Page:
You may wonder why it’s important for your team members to feel like someone cares about them at work. Work is centered around relationships and these are important because they help people feel connected, making them more motivated and productive. It’s much easier to share feedback with someone if you have built up a solid rapport, or ask someone for advice if you have invested in the relationship.
A LinkedIn study showed that 46 percent of those surveyed worldwide believe having friends at work is important to their overall happiness. It’s important to have someone you trust, to confide in, and feel supported when you are faced with a challenge or difficult personal situation.
Relationships with your team members
By making an effort to get to know your team you help them feel comfortable talking about any subject, personal or work-related. A productive workplace is one in which people feel safe – safe to experiment, to challenge, to share information, and to support one another. But none of this can happen if employees do not feel cared about.
How is your relationship with your team? Building these relationships increases your understanding of them, what makes them tick, what energizes them, their resiliency, and gives you a bigger picture of them outside of work. A Gallup study revealed that employees who feel as though their manager is invested in them as people are more likely to be engaged. Each person has different successes and challenges both at work and at home. Knowing your employees as people first, allows you to accommodate their uniqueness while managing toward high performance.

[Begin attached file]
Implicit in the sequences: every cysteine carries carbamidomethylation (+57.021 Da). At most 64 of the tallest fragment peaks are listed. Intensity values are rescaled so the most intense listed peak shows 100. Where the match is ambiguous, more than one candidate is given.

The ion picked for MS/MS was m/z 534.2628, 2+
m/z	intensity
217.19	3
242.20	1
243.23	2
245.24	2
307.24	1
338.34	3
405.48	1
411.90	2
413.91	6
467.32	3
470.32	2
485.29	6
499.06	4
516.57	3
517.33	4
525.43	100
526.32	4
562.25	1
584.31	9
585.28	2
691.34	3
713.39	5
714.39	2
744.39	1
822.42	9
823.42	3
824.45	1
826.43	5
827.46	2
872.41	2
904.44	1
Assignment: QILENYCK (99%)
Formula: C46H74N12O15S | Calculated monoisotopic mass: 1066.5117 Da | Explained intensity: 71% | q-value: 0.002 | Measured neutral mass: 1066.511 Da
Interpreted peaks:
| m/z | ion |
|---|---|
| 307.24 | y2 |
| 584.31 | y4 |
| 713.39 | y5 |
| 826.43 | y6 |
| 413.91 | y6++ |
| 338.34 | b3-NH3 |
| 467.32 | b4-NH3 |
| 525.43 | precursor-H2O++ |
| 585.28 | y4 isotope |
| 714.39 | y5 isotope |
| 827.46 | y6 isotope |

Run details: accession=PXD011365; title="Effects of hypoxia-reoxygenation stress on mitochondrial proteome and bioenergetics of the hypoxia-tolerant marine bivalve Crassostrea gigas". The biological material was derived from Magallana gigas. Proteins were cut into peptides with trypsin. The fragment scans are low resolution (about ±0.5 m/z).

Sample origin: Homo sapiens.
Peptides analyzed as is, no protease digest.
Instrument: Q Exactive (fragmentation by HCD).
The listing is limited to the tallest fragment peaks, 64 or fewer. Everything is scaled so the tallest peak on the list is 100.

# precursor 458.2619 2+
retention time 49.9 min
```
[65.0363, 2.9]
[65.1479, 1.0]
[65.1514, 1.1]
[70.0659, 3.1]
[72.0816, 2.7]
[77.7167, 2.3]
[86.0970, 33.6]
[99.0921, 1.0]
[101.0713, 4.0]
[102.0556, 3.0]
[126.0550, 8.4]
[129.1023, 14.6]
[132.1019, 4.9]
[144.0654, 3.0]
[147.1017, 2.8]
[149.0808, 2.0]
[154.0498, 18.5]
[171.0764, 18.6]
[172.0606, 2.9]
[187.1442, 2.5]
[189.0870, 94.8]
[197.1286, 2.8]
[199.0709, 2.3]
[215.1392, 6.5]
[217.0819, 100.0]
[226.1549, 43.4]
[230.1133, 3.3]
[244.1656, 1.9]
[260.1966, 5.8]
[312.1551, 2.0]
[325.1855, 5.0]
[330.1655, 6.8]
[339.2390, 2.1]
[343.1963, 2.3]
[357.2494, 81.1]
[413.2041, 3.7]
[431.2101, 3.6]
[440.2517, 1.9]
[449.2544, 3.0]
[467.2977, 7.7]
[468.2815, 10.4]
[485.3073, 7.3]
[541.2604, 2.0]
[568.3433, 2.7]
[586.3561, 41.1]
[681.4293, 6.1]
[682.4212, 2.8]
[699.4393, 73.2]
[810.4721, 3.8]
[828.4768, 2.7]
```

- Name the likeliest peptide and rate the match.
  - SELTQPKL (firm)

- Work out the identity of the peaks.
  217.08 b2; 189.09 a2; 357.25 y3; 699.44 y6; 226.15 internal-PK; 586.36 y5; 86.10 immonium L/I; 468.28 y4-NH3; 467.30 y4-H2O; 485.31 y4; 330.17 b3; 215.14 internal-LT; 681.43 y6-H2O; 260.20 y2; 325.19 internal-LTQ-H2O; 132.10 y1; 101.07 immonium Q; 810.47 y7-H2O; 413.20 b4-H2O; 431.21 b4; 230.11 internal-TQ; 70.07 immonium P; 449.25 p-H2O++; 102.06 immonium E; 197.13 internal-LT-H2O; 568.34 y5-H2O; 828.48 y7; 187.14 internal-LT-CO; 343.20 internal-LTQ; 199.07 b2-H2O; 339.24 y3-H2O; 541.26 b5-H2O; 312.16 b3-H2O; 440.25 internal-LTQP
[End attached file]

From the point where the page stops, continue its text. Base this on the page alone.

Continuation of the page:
Three Practical tips on how to get to know your team members in a 1:1
Communication is often the basis of any healthy relationship, including between you and your direct reports. Build strong lines of communication by making it a priority and having a 30 - 60 minute 1:1 with each of your team members every week or two weeks.
Being there when your team needs you is important, but being there before they need you is a chance to shine as a trusted partner for them. You can ask what they need for you and how you can better support them. Initiating this discussion will help you give them what they need before they have a chance to be upset that they don’t have it, and in some cases, before they even realized it was something they needed.
Do not cancel
Try not to reschedule 1:1s; you want to signal that your direct report is important, and a repeatedly rescheduled meeting doesn’t appear important. It’s also a regular integration allowing you to build a better relationship. Consistency is the key.
For your next 1:1 try a walking meeting. Leaving the office and walking side by side makes the interaction feel more natural and easier to chat about weekend plans, their children, or upcoming holidays. By opening up yourself and talking about your own life outside of work helps to get the ball rolling.
Tip - if you are working remotely you can still try a walking meeting with each of you walking in your respective neighborhoods and talking the old-fashioned way - on the phone!
By getting to know your direct reports as people first, you create a safe environment founded on strong and open communication. In your next 1:1 don’t forget to ask about your direct report’s weekend plans or latest interest in paddleboarding!